It is the different strains of arabians that exhibit different degrees of the jibbah.
The different tribes bred different strains and some have a very pronounced jibbah and others a straight profile.
The arabs did not believe in crossing the strains. So different regions had horses that were different sizes, colours, and degrees of the dish.
Though I do not think the extreme dish we see in the show ring was prominent in the desert. Shalom
Yeah, that sounds about right. Bedouin are pretty careful about keeping track of their own linages, those of their camels and horses. The linages of camels and horses are associated with certain groups so that they know the family tree of the animals as well as their own, spanning generations, and many groups are well known for breeding particular types of animals. For example the Al Murrah Bedouin of the Rub alKhali in Saudi Arabia are well known for breeding very expensive black milking camels (which can sell for over a million US), some Howeitat Bedouin from the south of Jordan are famous for breeding pure white camels that are highly valued for producing very fine wool, others in Egypt were known for producing enormous draft camels that were highly valued for many of the Bedouin who were involved in smuggling between Egypt, Saudi and Syria up to about the 1980s, and there were many tribes or sub-tribes throughout west Asia and north Africa who were famous for producing valuable racing camels too. It was the same for horses, as far as I can remember the Rashid, who were powerful throughout Nejd and the Hejaz, until the Sauds beat them and established Saudi Arabia were famous for their horses, as were many others.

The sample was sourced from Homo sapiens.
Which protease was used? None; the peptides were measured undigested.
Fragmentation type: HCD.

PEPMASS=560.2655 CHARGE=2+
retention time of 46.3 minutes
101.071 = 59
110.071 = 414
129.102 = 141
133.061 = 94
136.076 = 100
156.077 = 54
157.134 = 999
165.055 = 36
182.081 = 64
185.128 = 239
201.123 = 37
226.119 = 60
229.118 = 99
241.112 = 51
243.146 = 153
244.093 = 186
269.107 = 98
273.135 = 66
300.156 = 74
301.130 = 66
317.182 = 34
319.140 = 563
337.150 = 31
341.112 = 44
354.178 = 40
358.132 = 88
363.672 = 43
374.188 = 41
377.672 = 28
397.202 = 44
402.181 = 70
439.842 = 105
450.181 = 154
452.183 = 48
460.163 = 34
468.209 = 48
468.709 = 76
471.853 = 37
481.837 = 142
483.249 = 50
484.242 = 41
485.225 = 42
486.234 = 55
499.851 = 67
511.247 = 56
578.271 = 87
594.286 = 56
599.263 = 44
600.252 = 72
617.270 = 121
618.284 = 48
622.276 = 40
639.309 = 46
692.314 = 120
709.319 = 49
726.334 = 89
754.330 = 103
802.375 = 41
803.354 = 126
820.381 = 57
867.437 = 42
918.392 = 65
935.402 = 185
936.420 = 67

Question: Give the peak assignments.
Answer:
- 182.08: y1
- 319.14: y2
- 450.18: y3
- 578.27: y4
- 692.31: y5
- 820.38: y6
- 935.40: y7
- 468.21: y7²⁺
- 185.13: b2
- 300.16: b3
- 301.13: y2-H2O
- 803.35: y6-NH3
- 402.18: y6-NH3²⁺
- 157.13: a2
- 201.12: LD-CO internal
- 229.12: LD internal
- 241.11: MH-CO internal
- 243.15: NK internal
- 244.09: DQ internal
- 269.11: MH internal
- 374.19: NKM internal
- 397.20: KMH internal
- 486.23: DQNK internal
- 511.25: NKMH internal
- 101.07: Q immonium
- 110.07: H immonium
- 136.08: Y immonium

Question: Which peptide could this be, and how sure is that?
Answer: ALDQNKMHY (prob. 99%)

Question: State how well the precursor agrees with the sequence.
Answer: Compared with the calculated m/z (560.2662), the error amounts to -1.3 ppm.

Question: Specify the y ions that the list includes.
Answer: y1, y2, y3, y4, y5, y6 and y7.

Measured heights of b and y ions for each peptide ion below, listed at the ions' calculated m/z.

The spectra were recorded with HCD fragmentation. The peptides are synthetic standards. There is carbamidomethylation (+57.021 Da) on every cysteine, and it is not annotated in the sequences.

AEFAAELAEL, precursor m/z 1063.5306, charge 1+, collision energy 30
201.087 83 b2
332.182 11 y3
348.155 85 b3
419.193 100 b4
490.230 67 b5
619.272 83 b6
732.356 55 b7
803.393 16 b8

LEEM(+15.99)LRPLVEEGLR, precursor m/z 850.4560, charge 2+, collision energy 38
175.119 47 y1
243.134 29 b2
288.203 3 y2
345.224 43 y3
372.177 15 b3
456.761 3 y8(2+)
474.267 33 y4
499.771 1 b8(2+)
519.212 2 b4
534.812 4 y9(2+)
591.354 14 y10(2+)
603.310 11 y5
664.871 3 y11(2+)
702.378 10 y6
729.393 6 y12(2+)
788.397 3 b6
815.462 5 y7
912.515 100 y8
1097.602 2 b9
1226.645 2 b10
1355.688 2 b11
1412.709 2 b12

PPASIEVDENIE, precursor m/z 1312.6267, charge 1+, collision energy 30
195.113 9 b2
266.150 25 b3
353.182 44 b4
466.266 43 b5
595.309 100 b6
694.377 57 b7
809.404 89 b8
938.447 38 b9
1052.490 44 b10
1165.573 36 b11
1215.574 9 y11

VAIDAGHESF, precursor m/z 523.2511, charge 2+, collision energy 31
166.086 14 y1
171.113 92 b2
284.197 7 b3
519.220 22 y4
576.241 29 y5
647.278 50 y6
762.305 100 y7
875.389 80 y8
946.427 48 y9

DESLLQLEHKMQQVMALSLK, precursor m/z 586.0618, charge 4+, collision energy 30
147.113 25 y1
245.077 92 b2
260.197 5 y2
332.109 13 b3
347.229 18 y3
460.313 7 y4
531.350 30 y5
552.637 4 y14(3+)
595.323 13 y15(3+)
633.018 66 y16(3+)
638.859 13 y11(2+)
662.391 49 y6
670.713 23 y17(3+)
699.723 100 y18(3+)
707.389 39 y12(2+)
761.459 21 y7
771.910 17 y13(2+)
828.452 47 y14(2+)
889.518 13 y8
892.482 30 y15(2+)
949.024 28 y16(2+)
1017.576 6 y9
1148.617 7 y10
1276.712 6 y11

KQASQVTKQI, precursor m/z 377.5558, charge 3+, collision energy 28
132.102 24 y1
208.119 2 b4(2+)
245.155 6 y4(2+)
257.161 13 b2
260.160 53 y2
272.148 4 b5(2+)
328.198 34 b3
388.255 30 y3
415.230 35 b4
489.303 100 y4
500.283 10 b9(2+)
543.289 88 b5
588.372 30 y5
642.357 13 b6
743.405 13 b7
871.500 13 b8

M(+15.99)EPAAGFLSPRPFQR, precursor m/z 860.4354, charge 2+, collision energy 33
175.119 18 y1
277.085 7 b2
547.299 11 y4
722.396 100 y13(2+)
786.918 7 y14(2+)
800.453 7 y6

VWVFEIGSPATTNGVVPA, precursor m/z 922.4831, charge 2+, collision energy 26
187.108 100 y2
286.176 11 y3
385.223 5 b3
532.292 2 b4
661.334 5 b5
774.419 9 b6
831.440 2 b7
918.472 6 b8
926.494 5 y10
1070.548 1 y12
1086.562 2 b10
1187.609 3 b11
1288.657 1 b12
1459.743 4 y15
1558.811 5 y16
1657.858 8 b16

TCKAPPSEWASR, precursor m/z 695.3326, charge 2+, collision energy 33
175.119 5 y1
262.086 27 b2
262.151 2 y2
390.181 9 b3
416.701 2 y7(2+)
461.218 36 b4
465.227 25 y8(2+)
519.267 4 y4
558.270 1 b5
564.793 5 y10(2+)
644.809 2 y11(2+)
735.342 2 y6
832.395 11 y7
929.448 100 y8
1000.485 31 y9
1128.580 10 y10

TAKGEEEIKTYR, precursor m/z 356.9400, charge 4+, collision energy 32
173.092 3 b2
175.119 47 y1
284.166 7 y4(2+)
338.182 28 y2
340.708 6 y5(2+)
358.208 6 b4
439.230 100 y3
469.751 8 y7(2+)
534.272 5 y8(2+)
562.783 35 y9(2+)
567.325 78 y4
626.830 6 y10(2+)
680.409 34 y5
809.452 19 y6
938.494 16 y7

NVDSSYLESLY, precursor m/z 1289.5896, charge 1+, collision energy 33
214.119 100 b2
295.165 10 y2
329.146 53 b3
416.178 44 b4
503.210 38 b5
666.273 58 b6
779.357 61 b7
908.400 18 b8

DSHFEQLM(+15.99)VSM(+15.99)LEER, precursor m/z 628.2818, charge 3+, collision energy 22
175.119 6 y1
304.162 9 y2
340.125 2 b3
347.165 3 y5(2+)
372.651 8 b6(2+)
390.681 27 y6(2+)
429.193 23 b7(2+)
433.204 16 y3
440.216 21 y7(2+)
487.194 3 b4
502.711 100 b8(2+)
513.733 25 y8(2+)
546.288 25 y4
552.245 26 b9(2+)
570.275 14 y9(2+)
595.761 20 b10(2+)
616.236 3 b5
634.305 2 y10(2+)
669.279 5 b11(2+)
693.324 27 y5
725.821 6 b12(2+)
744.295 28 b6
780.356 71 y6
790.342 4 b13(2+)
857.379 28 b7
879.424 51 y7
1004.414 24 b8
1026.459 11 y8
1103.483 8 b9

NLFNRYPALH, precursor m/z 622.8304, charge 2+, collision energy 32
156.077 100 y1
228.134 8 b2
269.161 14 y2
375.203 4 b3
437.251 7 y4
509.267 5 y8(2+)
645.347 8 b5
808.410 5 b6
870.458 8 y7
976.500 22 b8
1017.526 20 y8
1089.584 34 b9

But, given that Bedouin tribes are fairly anarchic in their operation with very little central decision making processes that could have shaped a unified breeding programme, and, though major linages of camel and horses may have been in the hands of maybe a sub tribe rather than a whole tribe, which could have given some measure of unity in breeding, the animals, or the whole breed, would have usually been spread across sub tribes of many tribes given the practice of raiding and the prestige involved in seizing the animals from other tribes, I'd be guessing that there would be a reasonable amount of variation in characteristics that people would have been breeding for.
Still, from what I can recall from reading Blunt's books, she noted that back in her day that some breeders were digging the dish head, mainly in Britain and Europe as far as I can remember; she seemed to be a bit critical of the practice. But it wasn’t so prominent in Nejd, and maybe Hejaz. But if it was becoming a thing even back in her day it is certainly something that has been thought to be a major breed characteristic for a very long time. But then it was a while ago that I read her books; my memory might be a bit hazy.